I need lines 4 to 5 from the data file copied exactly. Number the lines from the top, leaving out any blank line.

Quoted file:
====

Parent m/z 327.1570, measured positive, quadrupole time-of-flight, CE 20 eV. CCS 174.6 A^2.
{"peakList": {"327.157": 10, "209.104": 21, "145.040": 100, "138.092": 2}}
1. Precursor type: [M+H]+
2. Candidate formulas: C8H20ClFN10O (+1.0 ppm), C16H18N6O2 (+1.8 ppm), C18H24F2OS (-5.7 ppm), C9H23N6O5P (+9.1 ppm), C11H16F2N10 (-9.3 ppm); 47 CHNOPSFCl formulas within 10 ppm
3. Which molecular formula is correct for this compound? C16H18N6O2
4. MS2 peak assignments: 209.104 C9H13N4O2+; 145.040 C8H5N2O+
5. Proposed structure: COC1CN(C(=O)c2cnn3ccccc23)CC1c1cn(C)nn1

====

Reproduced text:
2. Candidate formulas: C8H20ClFN10O (+1.0 ppm), C16H18N6O2 (+1.8 ppm), C18H24F2OS (-5.7 ppm), C9H23N6O5P (+9.1 ppm), C11H16F2N10 (-9.3 ppm); 47 CHNOPSFCl formulas within 10 ppm
3. Which molecular formula is correct for this compound? C16H18N6O2